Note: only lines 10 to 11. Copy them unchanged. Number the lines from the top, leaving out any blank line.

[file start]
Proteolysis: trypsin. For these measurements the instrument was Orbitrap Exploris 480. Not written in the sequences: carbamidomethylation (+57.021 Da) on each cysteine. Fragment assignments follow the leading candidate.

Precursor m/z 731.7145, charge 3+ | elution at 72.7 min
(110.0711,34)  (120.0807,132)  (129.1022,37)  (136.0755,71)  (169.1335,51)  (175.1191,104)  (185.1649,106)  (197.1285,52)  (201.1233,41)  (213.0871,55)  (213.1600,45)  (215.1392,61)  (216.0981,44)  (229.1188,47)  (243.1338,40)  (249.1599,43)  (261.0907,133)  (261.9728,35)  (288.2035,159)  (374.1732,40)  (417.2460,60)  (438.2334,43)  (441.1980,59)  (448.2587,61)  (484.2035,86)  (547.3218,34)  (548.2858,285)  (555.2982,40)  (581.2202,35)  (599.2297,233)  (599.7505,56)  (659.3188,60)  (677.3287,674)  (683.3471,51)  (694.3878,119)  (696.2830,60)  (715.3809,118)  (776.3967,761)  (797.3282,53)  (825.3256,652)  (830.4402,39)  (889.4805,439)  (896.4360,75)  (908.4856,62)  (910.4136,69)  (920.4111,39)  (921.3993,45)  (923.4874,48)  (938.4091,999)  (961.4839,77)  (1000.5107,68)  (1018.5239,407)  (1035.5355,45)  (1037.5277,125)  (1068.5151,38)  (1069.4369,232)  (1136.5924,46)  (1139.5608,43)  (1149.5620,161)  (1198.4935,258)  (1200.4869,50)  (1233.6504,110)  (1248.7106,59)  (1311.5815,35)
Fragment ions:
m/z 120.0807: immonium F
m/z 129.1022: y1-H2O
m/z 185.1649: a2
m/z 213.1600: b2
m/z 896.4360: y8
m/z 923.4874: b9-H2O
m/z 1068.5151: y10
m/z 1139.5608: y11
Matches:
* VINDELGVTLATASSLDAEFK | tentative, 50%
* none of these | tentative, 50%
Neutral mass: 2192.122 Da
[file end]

m/z 923.4874: b9-H2O
m/z 1068.5151: y10